The two fans who claimed ownership of Barry Bonds' record-setting No. 73 home run ball after a scrum in the right-field stands must sell the ball and split its value — an estimated $1 million — a judge ruled Wednesday.
Bonds hit the ball into the record books, and into a long court battle, on the last day of the regular season in October 2001 to set the season record for homers. Since then, the ball has been locked both in legal limbo and a safe-deposit box.
Judge Kevin McCarthy said that both Alex Popov, who gloved the ball for an instant, and Patrick Hayashi, who ended up with the ball, have a legitimate claim — and so neither should get the ball outright.
"Their legal claims are of equal quality and they are equally entitled to the ball," McCarthy ruled. "The ball must be sold and divided equally between the parties."
McCarthy's ruling, a lengthy exploration of the meaning of possession, came after a trial in which legal scholars and former umpires debated what constitutes a catch. The case bemused fans around the nation, some of whom cited the trial as an example of what's wrong with America today.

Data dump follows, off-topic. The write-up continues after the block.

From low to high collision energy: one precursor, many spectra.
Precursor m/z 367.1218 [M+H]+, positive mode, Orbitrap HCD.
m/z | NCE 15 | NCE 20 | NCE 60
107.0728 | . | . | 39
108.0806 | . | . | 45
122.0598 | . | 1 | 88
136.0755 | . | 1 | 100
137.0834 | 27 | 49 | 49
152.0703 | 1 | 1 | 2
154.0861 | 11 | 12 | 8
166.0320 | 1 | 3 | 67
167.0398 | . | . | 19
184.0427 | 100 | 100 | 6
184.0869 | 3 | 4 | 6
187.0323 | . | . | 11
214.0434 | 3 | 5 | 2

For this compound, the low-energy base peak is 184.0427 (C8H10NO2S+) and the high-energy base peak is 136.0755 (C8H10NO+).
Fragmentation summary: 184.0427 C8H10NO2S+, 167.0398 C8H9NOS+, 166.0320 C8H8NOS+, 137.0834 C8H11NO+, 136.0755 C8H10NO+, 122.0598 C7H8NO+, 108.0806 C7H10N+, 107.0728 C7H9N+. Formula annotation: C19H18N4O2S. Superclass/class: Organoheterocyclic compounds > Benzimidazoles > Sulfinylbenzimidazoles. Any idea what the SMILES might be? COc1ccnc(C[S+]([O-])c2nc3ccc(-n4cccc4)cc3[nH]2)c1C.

The judge made a point of saying that if he awarded the ball solely to Hayashi, it could send the wrong message to fans about civility in the stands.
"This case demands vindication of an important principle," he said. "We are a nation governed by law, not by brute force."
But, even though the judge acknowledged Popov had been "set upon by a gang of bandits who dislodged the ball," McCarthy said Popov never demonstrated full possession and could not be awarded sole ownership.
San Jose State marketing and business professor Jeff Kallis said the case raised an important legal issue.
"A jury might see this as a case of a couple of overgrown 12 year olds," said Kallis, a practicing attorney. "But the underlying legal issue is about property ownership."
Much of the case turned on a matter of fractions of seconds caught on television videotape.
TV news video showed the ball in Popov's glove for at least six-tenths of a second before he was enveloped by a crowd. Both sides agreed the videotape showed the ball in Popov's glove. They did not agree on what defines possession — Popov's split-second catch, or Hayashi's final grab?
Popov contends he held the ball longer than a split second before it was taken from his glove. Hayashi said Popov dropped it before hitting the pavement.
McCarthy deliberated for a month after hearing closing arguments in late November.